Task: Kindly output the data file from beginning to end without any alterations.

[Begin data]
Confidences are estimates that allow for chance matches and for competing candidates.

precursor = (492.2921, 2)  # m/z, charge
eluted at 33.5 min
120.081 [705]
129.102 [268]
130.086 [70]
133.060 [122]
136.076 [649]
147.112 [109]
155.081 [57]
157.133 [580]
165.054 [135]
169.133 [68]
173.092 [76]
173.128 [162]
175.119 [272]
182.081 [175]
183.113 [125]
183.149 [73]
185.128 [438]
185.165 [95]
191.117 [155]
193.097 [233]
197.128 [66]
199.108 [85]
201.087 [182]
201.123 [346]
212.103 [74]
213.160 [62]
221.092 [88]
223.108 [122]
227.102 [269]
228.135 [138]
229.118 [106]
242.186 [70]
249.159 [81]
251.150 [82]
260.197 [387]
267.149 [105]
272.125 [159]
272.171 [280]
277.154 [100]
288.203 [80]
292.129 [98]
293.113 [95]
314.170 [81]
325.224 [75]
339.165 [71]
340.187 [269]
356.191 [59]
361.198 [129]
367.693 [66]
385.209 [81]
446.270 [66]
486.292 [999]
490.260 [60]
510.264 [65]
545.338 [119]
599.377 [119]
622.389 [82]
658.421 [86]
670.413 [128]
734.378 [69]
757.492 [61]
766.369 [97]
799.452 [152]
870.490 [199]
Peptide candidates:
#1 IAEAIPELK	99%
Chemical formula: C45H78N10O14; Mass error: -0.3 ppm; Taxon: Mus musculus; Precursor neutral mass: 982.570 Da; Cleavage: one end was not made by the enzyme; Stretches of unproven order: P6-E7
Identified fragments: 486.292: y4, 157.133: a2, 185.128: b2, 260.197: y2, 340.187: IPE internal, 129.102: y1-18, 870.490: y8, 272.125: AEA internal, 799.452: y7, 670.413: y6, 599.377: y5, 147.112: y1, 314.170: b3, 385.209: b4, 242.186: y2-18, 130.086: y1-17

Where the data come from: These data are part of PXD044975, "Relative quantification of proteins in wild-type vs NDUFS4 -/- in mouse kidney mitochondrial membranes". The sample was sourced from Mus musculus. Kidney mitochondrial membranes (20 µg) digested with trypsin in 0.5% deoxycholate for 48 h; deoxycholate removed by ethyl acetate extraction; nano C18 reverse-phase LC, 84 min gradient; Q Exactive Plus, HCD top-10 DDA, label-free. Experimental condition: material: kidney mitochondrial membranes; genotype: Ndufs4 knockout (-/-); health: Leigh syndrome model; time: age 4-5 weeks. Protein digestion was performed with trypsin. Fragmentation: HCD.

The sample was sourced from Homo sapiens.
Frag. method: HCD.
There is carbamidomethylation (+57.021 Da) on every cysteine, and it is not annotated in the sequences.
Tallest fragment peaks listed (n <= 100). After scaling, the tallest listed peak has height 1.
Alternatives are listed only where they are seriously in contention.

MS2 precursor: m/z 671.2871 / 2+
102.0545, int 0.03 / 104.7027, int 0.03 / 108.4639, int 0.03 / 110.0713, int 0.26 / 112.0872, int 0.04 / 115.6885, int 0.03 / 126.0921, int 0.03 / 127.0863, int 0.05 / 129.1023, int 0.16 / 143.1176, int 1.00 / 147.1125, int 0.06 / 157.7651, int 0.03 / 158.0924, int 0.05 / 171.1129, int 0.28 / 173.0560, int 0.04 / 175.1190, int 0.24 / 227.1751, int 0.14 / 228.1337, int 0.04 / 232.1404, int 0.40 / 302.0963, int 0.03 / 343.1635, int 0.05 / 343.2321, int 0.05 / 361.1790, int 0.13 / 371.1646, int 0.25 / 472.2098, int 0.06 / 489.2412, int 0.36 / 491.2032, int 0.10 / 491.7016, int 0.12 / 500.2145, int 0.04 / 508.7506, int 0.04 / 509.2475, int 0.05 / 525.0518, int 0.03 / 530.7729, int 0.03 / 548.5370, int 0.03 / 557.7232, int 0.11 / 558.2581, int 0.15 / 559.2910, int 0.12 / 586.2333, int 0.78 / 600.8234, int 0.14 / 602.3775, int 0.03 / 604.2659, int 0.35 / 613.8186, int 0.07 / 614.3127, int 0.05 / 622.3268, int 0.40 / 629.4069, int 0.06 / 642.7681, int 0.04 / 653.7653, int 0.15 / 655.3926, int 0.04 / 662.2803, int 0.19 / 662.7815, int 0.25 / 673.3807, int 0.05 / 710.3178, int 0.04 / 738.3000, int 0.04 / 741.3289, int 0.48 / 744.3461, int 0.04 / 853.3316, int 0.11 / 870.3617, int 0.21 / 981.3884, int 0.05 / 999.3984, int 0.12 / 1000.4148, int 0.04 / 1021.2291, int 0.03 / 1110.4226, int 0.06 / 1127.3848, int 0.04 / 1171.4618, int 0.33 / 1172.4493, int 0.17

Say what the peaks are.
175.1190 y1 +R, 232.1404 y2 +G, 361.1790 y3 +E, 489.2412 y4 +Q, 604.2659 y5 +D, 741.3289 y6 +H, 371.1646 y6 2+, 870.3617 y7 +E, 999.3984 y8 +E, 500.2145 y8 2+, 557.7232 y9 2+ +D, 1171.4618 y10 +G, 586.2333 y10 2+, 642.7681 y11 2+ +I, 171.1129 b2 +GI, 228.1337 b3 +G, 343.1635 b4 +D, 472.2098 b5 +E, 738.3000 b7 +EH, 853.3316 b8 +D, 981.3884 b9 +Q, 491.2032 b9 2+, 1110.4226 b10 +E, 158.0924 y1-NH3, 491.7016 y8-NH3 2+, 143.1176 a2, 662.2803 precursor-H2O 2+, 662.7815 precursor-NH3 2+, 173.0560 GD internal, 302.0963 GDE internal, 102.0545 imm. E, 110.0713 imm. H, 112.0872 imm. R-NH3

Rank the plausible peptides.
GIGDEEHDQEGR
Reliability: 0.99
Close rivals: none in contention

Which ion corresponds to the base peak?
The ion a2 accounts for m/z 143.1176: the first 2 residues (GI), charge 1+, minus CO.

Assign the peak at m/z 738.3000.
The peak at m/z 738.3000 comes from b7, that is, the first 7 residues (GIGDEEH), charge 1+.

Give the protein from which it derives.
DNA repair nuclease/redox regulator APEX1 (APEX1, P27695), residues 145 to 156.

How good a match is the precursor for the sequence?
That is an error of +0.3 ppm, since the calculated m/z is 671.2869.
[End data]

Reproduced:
Confidences are estimates that allow for chance matches and for competing candidates.

precursor = (492.2921, 2)  # m/z, charge
eluted at 33.5 min
120.081 [705]
129.102 [268]
130.086 [70]
133.060 [122]
136.076 [649]
147.112 [109]
155.081 [57]
157.133 [580]
165.054 [135]
169.133 [68]
173.092 [76]
173.128 [162]
175.119 [272]
182.081 [175]
183.113 [125]
183.149 [73]
185.128 [438]
185.165 [95]
191.117 [155]
193.097 [233]
197.128 [66]
199.108 [85]
201.087 [182]
201.123 [346]
212.103 [74]
213.160 [62]
221.092 [88]
223.108 [122]
227.102 [269]
228.135 [138]
229.118 [106]
242.186 [70]
249.159 [81]
251.150 [82]
260.197 [387]
267.149 [105]
272.125 [159]
272.171 [280]
277.154 [100]
288.203 [80]
292.129 [98]
293.113 [95]
314.170 [81]
325.224 [75]
339.165 [71]
340.187 [269]
356.191 [59]
361.198 [129]
367.693 [66]
385.209 [81]
446.270 [66]
486.292 [999]
490.260 [60]
510.264 [65]
545.338 [119]
599.377 [119]
622.389 [82]
658.421 [86]
670.413 [128]
734.378 [69]
757.492 [61]
766.369 [97]
799.452 [152]
870.490 [199]
Peptide candidates:
#1 IAEAIPELK	99%
Chemical formula: C45H78N10O14; Mass error: -0.3 ppm; Taxon: Mus musculus; Precursor neutral mass: 982.570 Da; Cleavage: one end was not made by the enzyme; Stretches of unproven order: P6-E7
Identified fragments: 486.292: y4, 157.133: a2, 185.128: b2, 260.197: y2, 340.187: IPE internal, 129.102: y1-18, 870.490: y8, 272.125: AEA internal, 799.452: y7, 670.413: y6, 599.377: y5, 147.112: y1, 314.170: b3, 385.209: b4, 242.186: y2-18, 130.086: y1-17

Where the data come from: These data are part of PXD044975, "Relative quantification of proteins in wild-type vs NDUFS4 -/- in mouse kidney mitochondrial membranes". The sample was sourced from Mus musculus. Kidney mitochondrial membranes (20 µg) digested with trypsin in 0.5% deoxycholate for 48 h; deoxycholate removed by ethyl acetate extraction; nano C18 reverse-phase LC, 84 min gradient; Q Exactive Plus, HCD top-10 DDA, label-free. Experimental condition: material: kidney mitochondrial membranes; genotype: Ndufs4 knockout (-/-); health: Leigh syndrome model; time: age 4-5 weeks. Protein digestion was performed with trypsin. Fragmentation: HCD.

The sample was sourced from Homo sapiens.
Frag. method: HCD.
There is carbamidomethylation (+57.021 Da) on every cysteine, and it is not annotated in the sequences.
Tallest fragment peaks listed (n <= 100). After scaling, the tallest listed peak has height 1.
Alternatives are listed only where they are seriously in contention.

MS2 precursor: m/z 671.2871 / 2+
102.0545, int 0.03 / 104.7027, int 0.03 / 108.4639, int 0.03 / 110.0713, int 0.26 / 112.0872, int 0.04 / 115.6885, int 0.03 / 126.0921, int 0.03 / 127.0863, int 0.05 / 129.1023, int 0.16 / 143.1176, int 1.00 / 147.1125, int 0.06 / 157.7651, int 0.03 / 158.0924, int 0.05 / 171.1129, int 0.28 / 173.0560, int 0.04 / 175.1190, int 0.24 / 227.1751, int 0.14 / 228.1337, int 0.04 / 232.1404, int 0.40 / 302.0963, int 0.03 / 343.1635, int 0.05 / 343.2321, int 0.05 / 361.1790, int 0.13 / 371.1646, int 0.25 / 472.2098, int 0.06 / 489.2412, int 0.36 / 491.2032, int 0.10 / 491.7016, int 0.12 / 500.2145, int 0.04 / 508.7506, int 0.04 / 509.2475, int 0.05 / 525.0518, int 0.03 / 530.7729, int 0.03 / 548.5370, int 0.03 / 557.7232, int 0.11 / 558.2581, int 0.15 / 559.2910, int 0.12 / 586.2333, int 0.78 / 600.8234, int 0.14 / 602.3775, int 0.03 / 604.2659, int 0.35 / 613.8186, int 0.07 / 614.3127, int 0.05 / 622.3268, int 0.40 / 629.4069, int 0.06 / 642.7681, int 0.04 / 653.7653, int 0.15 / 655.3926, int 0.04 / 662.2803, int 0.19 / 662.7815, int 0.25 / 673.3807, int 0.05 / 710.3178, int 0.04 / 738.3000, int 0.04 / 741.3289, int 0.48 / 744.3461, int 0.04 / 853.3316, int 0.11 / 870.3617, int 0.21 / 981.3884, int 0.05 / 999.3984, int 0.12 / 1000.4148, int 0.04 / 1021.2291, int 0.03 / 1110.4226, int 0.06 / 1127.3848, int 0.04 / 1171.4618, int 0.33 / 1172.4493, int 0.17

Say what the peaks are.
175.1190 y1 +R, 232.1404 y2 +G, 361.1790 y3 +E, 489.2412 y4 +Q, 604.2659 y5 +D, 741.3289 y6 +H, 371.1646 y6 2+, 870.3617 y7 +E, 999.3984 y8 +E, 500.2145 y8 2+, 557.7232 y9 2+ +D, 1171.4618 y10 +G, 586.2333 y10 2+, 642.7681 y11 2+ +I, 171.1129 b2 +GI, 228.1337 b3 +G, 343.1635 b4 +D, 472.2098 b5 +E, 738.3000 b7 +EH, 853.3316 b8 +D, 981.3884 b9 +Q, 491.2032 b9 2+, 1110.4226 b10 +E, 158.0924 y1-NH3, 491.7016 y8-NH3 2+, 143.1176 a2, 662.2803 precursor-H2O 2+, 662.7815 precursor-NH3 2+, 173.0560 GD internal, 302.0963 GDE internal, 102.0545 imm. E, 110.0713 imm. H, 112.0872 imm. R-NH3

Rank the plausible peptides.
GIGDEEHDQEGR
Reliability: 0.99
Close rivals: none in contention

Which ion corresponds to the base peak?
The ion a2 accounts for m/z 143.1176: the first 2 residues (GI), charge 1+, minus CO.

Assign the peak at m/z 738.3000.
The peak at m/z 738.3000 comes from b7, that is, the first 7 residues (GIGDEEH), charge 1+.

Give the protein from which it derives.
DNA repair nuclease/redox regulator APEX1 (APEX1, P27695), residues 145 to 156.

How good a match is the precursor for the sequence?
That is an error of +0.3 ppm, since the calculated m/z is 671.2869.